Jungle Cruise, one of the original Disney parks’ rides, is getting a 21st century remodel, criticized for its depiction of animatronic indigenous people as savages or headhunters.
It’s the latest update to a legacy theme park ride criticized in years past as being racist.
The ride will updated by Disney “imagineers” at the Disneyland park in California and the Magic Kingdom park in Florida with a new storyline and characters that “reflect and value the diversity of the world around us,” Disney said in a blog post Monday.
“As Imagineers, it is our responsibility to ensure experiences we create and stories we share reflect the voices and perspectives of the world around us,” said Carmen Smith, a Disney executive, in the blog post.
The ride first opened at Disneyland in 1955.
Last summer, amid calls to change the Splash Mountain theme park ride over its ties to “Song of the South,” the 1946 movie many view as racist, Disney officials said it was recasting the ride so that it is based on “The Princess and the Frog,” a 2009 Disney film with an African American female lead.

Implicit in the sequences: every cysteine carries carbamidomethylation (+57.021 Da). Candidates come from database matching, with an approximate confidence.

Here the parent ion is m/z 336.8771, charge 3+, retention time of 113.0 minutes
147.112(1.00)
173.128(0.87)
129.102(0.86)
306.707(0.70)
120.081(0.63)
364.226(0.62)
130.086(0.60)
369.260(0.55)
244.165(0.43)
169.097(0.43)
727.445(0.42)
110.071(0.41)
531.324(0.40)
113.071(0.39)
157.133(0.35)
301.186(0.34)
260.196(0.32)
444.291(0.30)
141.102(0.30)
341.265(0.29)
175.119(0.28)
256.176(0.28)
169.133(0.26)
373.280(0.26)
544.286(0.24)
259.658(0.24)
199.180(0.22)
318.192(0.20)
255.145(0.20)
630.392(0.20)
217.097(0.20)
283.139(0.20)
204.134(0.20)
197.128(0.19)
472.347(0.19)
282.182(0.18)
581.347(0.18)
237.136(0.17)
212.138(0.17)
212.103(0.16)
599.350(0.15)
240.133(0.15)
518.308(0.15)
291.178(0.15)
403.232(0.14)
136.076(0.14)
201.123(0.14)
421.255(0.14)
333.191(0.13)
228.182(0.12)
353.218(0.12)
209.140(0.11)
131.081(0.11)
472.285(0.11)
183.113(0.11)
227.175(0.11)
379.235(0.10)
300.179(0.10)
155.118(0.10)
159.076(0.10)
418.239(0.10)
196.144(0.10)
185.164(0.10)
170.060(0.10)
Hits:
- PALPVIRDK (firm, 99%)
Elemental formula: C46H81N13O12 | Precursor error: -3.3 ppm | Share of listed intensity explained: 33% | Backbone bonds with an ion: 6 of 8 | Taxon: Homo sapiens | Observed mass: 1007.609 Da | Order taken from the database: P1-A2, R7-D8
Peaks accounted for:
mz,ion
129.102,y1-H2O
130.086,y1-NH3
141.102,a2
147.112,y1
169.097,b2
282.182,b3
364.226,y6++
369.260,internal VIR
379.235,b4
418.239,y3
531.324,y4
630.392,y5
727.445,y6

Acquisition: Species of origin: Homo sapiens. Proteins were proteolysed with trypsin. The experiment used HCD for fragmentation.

Disney said at the time that the changes had been in the works since the previous year, but the announcement came as companies across the U.S. were renaming racially charged, decades-old brands amid worldwide protests for racial justice after the police custody death of George Floyd in Minnesota.
Three years ago, Disney eliminated a “Bride Auction” scene, deemed offensive since it depicted women lining up for auction, from its Pirates of the Caribbean ride.